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Dash, available in the US since 2014, will let shoppers reorder groceries by scanning barcode or saying name into microphone.

Amazon is stepping up its assault on the UK grocery market with the launch of a gadget that helps restock the kitchen cupboards with the scan of a barcode – or just a whisper.

Shoppers who use the online retailer’s new fresh food and groceries service, Amazon Fresh, are being offered the Dash gadget, which has been available in the US since 2014, free with their second order. Amazon Fresh is currently only available in some areas of London.

Products can be added to their Amazon shopping list by scanning a product barcode or saying the name of a product into the gadget’s microphone.

In the US, Amazon also offers the Dash Button, a Wi-Fi enabled device that can be attached to a fridge or cupboard door and used to directly reorder a specific item such as washing powder, loo roll or nappies when they run out. The company would not comment on when and if the button, which was introduced in the US last year, might be launched in the UK.

The Dash services are a step towards the internet of things – in which household appliances are increasingly linked to the internet and mobile phones so that they can be monitored and managed remotely.

It is also part of Amazon’s efforts to poach shoppers from the traditional supermarkets by making it as easy as possible for shoppers already signed up to its Prime subscription service to order groceries.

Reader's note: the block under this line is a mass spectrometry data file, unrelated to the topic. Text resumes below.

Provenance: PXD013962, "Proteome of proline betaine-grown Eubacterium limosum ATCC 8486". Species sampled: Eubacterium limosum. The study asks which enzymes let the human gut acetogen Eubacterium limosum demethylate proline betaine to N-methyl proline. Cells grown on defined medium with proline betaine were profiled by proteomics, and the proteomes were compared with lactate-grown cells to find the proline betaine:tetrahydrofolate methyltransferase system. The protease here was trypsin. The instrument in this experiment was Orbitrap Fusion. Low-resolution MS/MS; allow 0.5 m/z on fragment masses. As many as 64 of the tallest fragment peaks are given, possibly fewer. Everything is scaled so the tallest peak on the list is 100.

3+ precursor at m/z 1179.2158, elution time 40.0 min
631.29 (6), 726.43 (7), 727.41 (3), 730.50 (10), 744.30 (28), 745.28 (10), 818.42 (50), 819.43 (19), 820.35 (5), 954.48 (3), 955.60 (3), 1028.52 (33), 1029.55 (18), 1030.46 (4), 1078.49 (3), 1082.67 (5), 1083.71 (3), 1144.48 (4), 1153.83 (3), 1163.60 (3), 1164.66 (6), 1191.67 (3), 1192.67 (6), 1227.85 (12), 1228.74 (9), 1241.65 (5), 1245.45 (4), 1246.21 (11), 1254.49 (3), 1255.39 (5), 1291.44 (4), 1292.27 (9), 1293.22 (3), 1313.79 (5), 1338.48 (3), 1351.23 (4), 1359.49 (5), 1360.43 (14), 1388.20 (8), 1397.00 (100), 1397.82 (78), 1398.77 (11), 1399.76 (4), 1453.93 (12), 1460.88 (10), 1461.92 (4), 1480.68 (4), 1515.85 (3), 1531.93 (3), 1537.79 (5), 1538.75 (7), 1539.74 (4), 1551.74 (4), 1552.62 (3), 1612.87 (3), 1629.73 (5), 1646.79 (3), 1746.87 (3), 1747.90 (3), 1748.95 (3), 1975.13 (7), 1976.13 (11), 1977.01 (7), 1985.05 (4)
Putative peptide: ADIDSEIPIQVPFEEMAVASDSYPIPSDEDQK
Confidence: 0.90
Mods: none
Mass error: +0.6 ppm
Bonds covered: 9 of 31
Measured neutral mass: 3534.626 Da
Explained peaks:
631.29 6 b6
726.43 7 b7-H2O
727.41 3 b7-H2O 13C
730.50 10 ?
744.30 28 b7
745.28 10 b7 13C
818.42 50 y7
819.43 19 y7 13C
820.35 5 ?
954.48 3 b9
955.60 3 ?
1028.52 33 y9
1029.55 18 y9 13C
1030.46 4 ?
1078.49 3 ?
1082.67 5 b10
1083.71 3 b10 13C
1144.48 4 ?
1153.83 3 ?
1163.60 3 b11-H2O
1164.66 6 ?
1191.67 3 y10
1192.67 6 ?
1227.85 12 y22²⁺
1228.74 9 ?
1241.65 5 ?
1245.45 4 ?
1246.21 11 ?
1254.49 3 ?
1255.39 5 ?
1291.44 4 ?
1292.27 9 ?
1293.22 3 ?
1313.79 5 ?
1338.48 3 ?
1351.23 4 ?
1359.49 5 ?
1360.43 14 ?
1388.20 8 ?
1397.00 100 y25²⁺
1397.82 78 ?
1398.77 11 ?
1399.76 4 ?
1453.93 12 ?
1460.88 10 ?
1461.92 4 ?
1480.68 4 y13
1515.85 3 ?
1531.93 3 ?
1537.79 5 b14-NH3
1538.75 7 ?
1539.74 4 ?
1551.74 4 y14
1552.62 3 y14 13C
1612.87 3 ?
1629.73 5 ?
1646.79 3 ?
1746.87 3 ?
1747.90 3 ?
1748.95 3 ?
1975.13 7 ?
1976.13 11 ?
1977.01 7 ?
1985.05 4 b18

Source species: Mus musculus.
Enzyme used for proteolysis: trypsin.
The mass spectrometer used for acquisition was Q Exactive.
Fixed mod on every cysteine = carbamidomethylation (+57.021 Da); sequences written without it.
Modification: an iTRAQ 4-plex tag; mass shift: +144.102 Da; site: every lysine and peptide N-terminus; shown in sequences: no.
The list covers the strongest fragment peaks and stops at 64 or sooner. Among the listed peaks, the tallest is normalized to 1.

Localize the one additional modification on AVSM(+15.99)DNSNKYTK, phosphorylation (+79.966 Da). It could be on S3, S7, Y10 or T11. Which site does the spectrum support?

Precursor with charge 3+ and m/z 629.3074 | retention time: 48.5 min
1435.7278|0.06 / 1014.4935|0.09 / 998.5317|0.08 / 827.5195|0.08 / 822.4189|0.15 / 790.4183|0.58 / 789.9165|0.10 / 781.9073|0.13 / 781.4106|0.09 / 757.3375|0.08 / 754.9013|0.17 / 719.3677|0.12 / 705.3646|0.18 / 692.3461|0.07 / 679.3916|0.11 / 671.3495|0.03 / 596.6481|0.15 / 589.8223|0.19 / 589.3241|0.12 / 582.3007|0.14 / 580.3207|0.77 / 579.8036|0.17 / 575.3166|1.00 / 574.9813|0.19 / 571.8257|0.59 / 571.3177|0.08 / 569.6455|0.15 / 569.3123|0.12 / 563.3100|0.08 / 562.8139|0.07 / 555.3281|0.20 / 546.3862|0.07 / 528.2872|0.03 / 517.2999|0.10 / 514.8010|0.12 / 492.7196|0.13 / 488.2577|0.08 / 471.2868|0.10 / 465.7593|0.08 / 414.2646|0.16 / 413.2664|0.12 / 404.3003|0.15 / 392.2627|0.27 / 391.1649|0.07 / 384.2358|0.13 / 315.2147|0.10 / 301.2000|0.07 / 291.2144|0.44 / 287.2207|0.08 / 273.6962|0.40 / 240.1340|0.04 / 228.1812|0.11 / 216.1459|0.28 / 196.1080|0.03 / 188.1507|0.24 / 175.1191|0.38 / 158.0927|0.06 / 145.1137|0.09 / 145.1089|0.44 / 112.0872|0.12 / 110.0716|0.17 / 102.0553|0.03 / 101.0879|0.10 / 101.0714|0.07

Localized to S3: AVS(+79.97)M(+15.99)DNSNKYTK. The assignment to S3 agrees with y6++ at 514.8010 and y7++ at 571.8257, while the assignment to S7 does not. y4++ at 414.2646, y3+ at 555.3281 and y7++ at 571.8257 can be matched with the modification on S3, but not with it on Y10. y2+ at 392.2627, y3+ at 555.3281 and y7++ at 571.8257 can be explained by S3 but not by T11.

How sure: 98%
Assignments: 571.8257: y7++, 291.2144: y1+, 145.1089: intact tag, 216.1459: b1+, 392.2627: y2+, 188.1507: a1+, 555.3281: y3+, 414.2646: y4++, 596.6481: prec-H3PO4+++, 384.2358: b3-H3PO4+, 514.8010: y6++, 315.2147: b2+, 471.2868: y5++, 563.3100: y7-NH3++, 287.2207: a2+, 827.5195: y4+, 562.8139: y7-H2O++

“We’re all used to trying to remember the contents of the fridge and kitchen cupboard and scribbling down reminders on pieces of paper,” said Ajay Kavan, vice-president of Amazon Fresh. “With Dash, at any given time, customers can keep track of products when they come to mind and scan to reorder groceries and household essentials as soon as they run out. At Amazon, we’re always looking to innovate based on feedback and Dash has been designed to continually learn as customers use it.”

Amazon’s Fresh service launched in the UK last month, offering 130,000 groceries to homes in London, including thousands of fresh produce, dairy and bakery items that the company had not previously sold in the UK. It is now available in 128 postcodes. The service emerged after Amazon agreed to source fresh foods from Morrisons and began selling frozen foods through its Prime Now one-hour delivery service last year.

The traditional supermarkets are expected to have to up their game to fight back against Amazon’s assault. Tesco, the UK’s biggest online grocer, and Sainsbury’s have both recently begun trialling same-day food deliveries in response to Amazon Fresh.

Sainsbury’s expects to finalise the takeover of Home Retail Group, the owner of Argos, in September, in a move it hopes will help it improve its online operations. Home Retail shareholders approved the deal this week.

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